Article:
Every builder and how they approach making repairs and fixing problems is different, some large national builders have a sort of concierge service who you call that first year with any problems and they send out the appropriate service provider. Some have a dedicated person who knows each of the systems they put in each house back to front and can easily find the problem. A small local builder may have a superintendent on staff or may even do the repairs themselves. Settling is the most common situation with practically every new house, apartment building or heavy structure which just means the dirt under the house adjusts to the weight of the structure above it. Minor settling is normal and usually occurs in the first couple of years. A home settles unevenly, a little more on one side or more in the back than the front which causes small cracks to appear in the drywall.
There is a reason most builders put in their contracts that as you approach your one year anniversary they will arrange to come back and repair and cracks or nail pops that normally occur when the house has settled and depending where you live changes in temperatures and humidity levels.
Electrical and plumbing issues can surface after you first buy a house, you may find outlets not properly grounded or switches that do nothing or the wrong thing. Plumbing leaks are not common but very possible and should be fixed immediately. They may require something as simple as tightening a fixture or a seal that has failed.
Standing water around the exterior of the home is important to take care of quickly, it may just be a simple solution of moving some landscaping or downspouts which could easily get overlooked by the builder if there was little rain when the house was being completed. Standing water under the house in the crawl space or basement is a much more serious issue and must be dealt with immediately.
The Middle Years
You may be the original owner of the home in which case you’ll have lived through most of the settling issues and hopefully had the builder return before the one year anniversary of the purchase and complete any warranty issues. If you are buying a home that is say 5 years old to around 15 years old you can expect to find some issues and based on the important factors listed above they could be either minor or more serious in nature. But no matter there will be issues and if you are in any way handy and don’t mind some DIY projects you may decide to live with them and take the house or you may ask the homeowner to make some repairs. When you have a home inspection done before buying a house the inspector will provide a list of the items they found. Some inspectors like to go overboard and list every possible thing they find which can be daunting for home buyers so take each item and decide how serious it is and if it’s not a big deal just fix them later instead of sending the sellers a laundry list of minor repairs. Possible repairs in a home this age might be slight cracks in concrete or masonry, depending on the severity they may be able to be sealed and never get any larger. Appliances might be showing signs of wear and tear, they don’t make them to last long anymore. The big items like the HVAC unit, water heater and the roof should all be still in fairly decent condition again depending on how they were treated. There are a couple of issues that if ignored over this amount of time could become substantial problems. Mold, Termites and Water Damage can strike quickly but more often they develop into problems over a longer period of time when they are not noticed. A small leak that doesn’t show up until the damage is huge and costly destroying drywall, flooring hiding mold behind the walls can take years to appear. Termites also don’t announce when they have taken up residence but will show up if the homeowners let the treatment lapse and are not vigilant.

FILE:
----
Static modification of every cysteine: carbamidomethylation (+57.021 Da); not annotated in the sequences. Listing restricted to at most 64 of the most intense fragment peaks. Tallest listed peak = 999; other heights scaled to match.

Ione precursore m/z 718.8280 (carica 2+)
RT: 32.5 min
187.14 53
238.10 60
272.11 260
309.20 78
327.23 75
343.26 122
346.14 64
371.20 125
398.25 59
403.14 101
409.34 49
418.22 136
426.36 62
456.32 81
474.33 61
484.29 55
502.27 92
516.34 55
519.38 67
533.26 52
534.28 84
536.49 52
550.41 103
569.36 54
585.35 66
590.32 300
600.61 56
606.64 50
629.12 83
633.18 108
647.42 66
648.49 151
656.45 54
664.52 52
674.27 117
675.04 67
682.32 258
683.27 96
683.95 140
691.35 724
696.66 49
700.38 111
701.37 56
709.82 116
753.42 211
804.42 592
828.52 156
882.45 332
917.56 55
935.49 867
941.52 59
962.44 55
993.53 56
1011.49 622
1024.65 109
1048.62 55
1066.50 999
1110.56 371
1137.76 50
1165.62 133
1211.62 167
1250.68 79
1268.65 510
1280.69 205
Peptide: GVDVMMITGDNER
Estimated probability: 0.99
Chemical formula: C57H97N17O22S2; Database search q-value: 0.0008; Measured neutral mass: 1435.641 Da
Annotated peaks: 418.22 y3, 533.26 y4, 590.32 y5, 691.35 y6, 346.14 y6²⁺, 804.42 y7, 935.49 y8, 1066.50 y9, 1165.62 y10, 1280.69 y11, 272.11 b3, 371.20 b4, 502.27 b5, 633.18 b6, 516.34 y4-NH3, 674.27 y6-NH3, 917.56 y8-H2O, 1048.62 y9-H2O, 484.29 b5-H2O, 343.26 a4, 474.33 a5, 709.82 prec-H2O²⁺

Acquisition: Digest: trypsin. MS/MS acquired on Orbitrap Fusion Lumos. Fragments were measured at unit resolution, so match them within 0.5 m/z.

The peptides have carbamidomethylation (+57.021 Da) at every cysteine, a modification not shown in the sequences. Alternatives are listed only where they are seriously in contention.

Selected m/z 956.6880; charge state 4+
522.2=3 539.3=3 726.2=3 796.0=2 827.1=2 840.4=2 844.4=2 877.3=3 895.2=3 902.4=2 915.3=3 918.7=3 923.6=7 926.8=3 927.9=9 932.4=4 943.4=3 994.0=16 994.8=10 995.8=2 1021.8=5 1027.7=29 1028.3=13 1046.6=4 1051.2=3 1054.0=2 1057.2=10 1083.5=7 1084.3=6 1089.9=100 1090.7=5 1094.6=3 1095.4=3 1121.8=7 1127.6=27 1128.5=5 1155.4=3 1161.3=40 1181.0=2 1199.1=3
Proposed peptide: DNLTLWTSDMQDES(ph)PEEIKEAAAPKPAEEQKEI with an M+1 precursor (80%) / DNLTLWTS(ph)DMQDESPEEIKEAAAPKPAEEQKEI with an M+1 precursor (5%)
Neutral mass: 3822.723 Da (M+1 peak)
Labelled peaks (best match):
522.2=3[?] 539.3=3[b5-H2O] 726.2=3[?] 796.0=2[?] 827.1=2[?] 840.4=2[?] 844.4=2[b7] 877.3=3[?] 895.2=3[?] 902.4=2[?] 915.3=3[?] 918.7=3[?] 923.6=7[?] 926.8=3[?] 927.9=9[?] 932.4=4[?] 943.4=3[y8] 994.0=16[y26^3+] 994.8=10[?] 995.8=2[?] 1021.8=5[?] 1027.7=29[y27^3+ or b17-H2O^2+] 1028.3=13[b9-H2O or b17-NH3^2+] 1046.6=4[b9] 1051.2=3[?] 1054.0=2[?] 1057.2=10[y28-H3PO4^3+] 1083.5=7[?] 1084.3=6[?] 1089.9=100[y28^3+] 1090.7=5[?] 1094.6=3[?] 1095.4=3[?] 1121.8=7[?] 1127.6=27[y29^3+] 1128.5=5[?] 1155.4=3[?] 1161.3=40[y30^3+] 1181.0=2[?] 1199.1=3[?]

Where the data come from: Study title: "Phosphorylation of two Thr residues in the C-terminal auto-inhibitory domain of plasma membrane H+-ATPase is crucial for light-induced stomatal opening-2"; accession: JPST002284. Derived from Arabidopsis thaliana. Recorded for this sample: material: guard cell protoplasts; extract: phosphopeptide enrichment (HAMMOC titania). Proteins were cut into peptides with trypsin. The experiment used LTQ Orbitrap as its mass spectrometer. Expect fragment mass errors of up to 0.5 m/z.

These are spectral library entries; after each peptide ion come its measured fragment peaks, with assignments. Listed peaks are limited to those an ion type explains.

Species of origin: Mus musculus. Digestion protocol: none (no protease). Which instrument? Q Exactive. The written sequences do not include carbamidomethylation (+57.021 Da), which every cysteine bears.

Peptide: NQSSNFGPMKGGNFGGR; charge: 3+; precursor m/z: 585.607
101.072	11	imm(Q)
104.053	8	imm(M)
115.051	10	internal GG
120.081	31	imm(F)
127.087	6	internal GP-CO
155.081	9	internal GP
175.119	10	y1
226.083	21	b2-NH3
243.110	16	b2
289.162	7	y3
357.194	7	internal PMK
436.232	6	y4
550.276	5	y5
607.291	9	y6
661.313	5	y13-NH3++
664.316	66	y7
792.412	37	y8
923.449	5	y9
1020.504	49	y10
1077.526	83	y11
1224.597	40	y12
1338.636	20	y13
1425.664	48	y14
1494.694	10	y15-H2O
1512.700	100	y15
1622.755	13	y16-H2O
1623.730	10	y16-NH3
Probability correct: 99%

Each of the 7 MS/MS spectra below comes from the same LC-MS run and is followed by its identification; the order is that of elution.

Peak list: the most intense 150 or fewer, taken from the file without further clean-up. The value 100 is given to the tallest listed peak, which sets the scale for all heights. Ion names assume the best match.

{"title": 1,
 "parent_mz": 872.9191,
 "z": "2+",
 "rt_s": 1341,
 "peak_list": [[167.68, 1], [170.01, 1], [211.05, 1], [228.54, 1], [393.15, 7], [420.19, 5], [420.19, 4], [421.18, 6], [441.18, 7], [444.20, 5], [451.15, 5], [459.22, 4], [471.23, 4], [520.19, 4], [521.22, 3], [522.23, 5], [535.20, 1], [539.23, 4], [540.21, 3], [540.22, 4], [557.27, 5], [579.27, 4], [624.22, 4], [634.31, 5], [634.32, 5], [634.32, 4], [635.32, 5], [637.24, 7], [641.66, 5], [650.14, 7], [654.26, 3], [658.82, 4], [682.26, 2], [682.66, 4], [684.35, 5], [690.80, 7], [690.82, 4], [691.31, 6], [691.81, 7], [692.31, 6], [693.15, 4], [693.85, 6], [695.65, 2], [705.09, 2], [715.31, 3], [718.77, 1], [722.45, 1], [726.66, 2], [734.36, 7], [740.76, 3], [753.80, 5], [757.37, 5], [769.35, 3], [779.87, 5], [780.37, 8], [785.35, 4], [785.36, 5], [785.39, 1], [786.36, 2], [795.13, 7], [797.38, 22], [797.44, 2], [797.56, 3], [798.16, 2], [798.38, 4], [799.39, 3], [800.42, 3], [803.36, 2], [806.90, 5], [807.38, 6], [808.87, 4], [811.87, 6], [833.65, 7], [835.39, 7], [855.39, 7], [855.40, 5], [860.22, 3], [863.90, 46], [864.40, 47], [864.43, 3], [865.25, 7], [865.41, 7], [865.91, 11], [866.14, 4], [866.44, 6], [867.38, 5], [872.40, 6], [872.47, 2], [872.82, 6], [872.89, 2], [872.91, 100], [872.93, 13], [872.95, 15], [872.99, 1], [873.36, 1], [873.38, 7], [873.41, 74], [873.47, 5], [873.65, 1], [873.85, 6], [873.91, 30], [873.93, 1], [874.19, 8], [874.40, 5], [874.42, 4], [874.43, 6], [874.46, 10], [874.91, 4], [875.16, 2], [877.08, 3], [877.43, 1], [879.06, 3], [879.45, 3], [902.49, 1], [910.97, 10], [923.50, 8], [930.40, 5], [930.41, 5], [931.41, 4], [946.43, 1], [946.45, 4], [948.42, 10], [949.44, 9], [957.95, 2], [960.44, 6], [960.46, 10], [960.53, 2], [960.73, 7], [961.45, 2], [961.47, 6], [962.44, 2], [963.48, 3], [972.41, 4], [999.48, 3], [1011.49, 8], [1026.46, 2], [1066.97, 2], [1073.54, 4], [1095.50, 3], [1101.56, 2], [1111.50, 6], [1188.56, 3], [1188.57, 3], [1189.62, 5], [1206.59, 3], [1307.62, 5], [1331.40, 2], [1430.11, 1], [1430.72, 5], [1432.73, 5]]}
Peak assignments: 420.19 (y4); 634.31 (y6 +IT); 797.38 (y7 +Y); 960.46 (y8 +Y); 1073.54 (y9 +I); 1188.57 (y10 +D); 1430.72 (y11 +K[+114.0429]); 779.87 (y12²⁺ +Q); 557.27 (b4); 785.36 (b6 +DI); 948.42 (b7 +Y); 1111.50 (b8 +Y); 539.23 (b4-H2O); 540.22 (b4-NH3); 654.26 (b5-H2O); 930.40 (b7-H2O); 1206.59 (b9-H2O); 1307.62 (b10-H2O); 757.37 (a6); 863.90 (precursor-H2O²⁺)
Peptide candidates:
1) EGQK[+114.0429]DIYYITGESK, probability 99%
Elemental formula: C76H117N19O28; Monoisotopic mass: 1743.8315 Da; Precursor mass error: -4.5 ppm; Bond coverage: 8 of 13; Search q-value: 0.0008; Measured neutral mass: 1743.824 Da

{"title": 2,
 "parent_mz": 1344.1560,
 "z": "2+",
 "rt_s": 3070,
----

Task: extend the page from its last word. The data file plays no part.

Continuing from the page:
The Later Years
Homes that are getting close to twenty years old and older will start to be showing signs of aging and it’s around this time that the bigger issues start to crop up. You may find that these are the only homes available in your price range and so it’s a matter of finding out what major components have been replaced and if not what is the cost of replacing them. Some sellers like to put their house on the market without doing any repairs and hope an “as-is” sale will work. It may in some very hot real estate markets but most end up either negotiating the repairs or watch their house sit on the market for months. Repairs to the major components of a house run into the thousands of dollars depending on what’s needed, but once these big repairs are made and the house is structurally sound no reason to believe the house will be good for another twenty years. In fact a well renovated older home can often be a better buy than a more expensive newer home.
Buying any home regardless of it’s age requires an open mind, lots of due diligence and professional advice in the form of a reliable real estate agent, a helpful home inspector, a trustworthy contractor or handyman. Lots of older houses are great for home buyers maybe not perfect in every little detail but with a little TLC and regular maintenance can make them the perfect home.